3 Council Bluffs Noncitizens Charged with Voter Fraud

By Rod Boshart, Reporter

DES MOINES, Iowa – Three people were charged with felony counts of voter fraud in Pottawattamie County Thursday as a result of an Iowa Division of Criminal Investigation probe initiated last month in conjunction with the Iowa Secretary of State's Office.

Class D first-degree election misconduct charges were brought against Albert Harte-Maxwell, 52; Linda Harte-Maxwell, 49; and Maria Ayon-Fernandez, 40, all of Council Bluffs. All three individuals were booked into the Pottawattamie County Jail on Thursday and released on their own recognizance, according to a DCI statement. The investigation was conducted by the DCI and Pottawattamie County Attorney's Office.

According to criminal complaints filed in the case, Albert Harte-Maxwell, Linda Harte-Maxwell, and Maria Ayon-Fernandez are all non-U.S. citizens who registered to vote in Pottawattamie County. Albert Harte-Maxwell voted in the 2010 general election and 2011 city election; Linda Harte-Maxwell voted in the 2011 city election; and Maria Ayon-Fernandez voted in the 2010 general election, according to the complaint and affidavit. The Harte-Maxwells are citizens of Canada and Ayon-Fernandez is a citizen of Mexico, court records indicate.

Iowa Secretary of State Matt Schultz, who also serves as the state's commissioner of election, praised the work of investigators for uncovering the election crimes allegedly perpetrated by three foreign nationals who are accused of participating in Iowa elections even though they are not U.S. citizens.

"As secretary of state one of my primary duties is to ensure that we have fair and honest elections," Schultz said in a statement. "Every person who cheats in the voting booth deprives a hard-working, eligible citizen of their voice in our government. That is why I have been fighting for election integrity and will continue to do so. I am grateful for the hard work and dedication DCI has shown so far in their investigation of election crimes in our state."

Earlier this year, Schultz filed emergency rules to change Iowa's voting procedures after comparisons his office made of state voter registration and driver's license records determined that 3,582 foreign nationals had registered to vote in Iowa since 2008, and that about 1,200 voted in the 2010 general election and that more than 1,400 cast ballots since the 2010 election. What is unknown, he said, was how many of those people became U.S. citizens after they received an Iowa driver's license, permit or identification card from the state Department of Transportation.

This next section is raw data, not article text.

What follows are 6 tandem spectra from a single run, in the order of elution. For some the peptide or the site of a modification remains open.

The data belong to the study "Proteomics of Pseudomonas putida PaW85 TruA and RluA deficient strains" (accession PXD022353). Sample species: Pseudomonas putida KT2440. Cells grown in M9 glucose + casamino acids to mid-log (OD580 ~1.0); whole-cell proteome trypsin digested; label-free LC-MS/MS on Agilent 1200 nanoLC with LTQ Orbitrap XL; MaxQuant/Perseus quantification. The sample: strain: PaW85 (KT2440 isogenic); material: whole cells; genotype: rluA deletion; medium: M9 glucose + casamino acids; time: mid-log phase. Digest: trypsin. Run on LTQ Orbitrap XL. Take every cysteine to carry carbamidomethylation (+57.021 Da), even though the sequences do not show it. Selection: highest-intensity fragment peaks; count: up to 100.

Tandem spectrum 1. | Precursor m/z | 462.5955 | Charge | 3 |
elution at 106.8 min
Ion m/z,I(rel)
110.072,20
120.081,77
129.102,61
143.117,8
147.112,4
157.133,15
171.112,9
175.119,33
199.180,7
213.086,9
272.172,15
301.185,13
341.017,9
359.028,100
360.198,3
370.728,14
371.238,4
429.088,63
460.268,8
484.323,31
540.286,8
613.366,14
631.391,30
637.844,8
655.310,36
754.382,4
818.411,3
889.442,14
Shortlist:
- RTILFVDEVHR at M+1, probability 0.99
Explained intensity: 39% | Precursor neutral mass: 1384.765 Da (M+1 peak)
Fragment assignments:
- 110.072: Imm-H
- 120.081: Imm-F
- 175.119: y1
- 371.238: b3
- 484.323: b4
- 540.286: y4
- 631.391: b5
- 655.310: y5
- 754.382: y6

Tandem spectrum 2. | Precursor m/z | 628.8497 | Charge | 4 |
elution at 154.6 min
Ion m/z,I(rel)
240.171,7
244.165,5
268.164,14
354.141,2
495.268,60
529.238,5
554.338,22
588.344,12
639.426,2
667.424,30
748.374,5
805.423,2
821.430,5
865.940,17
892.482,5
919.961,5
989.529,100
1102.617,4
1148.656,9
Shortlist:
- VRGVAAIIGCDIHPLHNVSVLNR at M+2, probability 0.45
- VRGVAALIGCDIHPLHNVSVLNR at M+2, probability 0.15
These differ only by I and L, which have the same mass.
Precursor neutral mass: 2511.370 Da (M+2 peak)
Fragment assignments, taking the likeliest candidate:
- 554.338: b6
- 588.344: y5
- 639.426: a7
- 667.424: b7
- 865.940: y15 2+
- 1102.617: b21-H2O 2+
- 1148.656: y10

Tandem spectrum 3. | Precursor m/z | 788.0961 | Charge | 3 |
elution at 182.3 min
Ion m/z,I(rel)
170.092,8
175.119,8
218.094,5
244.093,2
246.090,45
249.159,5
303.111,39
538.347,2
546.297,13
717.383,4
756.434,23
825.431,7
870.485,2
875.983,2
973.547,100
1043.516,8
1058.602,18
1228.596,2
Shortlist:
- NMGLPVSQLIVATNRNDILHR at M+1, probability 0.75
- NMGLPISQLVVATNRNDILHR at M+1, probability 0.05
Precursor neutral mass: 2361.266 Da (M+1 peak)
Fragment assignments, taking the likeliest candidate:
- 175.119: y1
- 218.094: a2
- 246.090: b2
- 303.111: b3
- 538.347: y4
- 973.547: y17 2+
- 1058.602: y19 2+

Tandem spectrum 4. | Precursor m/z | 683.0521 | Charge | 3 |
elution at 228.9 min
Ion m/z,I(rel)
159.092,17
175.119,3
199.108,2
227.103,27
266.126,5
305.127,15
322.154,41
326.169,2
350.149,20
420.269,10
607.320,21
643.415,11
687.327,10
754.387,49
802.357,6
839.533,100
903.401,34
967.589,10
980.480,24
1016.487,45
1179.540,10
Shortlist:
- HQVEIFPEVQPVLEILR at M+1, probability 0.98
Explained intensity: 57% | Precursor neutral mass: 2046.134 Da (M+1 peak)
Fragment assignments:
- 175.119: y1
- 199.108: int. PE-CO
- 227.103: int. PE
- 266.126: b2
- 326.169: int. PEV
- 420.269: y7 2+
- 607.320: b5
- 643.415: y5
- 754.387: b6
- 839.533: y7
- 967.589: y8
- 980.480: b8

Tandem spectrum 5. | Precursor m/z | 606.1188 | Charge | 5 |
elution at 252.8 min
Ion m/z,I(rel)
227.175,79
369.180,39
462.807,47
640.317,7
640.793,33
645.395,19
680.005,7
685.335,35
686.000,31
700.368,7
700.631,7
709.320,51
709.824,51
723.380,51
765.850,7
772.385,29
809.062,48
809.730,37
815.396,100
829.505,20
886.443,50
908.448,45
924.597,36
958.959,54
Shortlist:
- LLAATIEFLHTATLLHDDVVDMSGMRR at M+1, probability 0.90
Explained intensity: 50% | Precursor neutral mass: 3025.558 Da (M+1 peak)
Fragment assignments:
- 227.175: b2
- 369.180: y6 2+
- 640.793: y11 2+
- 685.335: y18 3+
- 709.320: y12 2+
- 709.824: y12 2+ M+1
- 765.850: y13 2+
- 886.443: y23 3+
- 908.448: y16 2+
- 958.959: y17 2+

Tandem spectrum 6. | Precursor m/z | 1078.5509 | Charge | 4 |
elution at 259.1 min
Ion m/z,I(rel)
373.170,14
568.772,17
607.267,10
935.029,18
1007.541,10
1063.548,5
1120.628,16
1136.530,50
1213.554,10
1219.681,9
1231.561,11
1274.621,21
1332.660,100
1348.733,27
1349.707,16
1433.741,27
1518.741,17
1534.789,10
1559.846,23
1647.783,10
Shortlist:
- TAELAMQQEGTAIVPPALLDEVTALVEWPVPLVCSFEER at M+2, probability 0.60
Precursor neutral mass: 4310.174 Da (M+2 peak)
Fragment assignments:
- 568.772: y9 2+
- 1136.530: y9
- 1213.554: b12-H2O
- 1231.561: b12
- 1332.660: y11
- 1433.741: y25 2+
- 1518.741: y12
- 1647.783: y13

He said he requested access to federal citizenship data in hopes that the information would help state officials determine whether non-Iowa citizens have voted illegally in past elections and enable his office to take steps to prevent anything improper in the future.

The American Civil Liberties Union of Iowa and the League of United Latin American Citizens of Iowa filed a lawsuit in Polk County District Court seeking to stop the rules, and last week District Court Judge Mary Pat Gunderson ruled that Schultz could have followed normal rule-making procedures and that emergency rules were unnecessary before the November election. In so doing, the judge stayed the rules and issued a temporary injunction, which prevents Schultz from enacting them until the court can hear the full arguments regarding the challenges.

Schultz said "everything is on hold right now" in the wake of the judge's ruling. A spokesman said Schultz and the Iowa Attorney General's Office were exploring options but noted that "the realities of the situation is that given the time frame that we have right now ... it is very unlikely that anything will be resolved before the election."

The GOP secretary of state told a legislative panel earlier this month that he was not trying to give an advantage to any candidates in November but only doing his job by passing emergency voter rules to make sure that only U.S. citizens vote on Nov. 6 However, critics contended the emergency rules – which were implemented without public input – would intimidate Hispanic voters, and perhaps others, and scare them away from voting.

In granting the temporary injunction, Gunderson ruled that the civil rights groups have shown that they and the voters they represent will suffer irreparable harm if the rules weren't halted. She concluded the rules created confusion and mistrust in the voter registration process.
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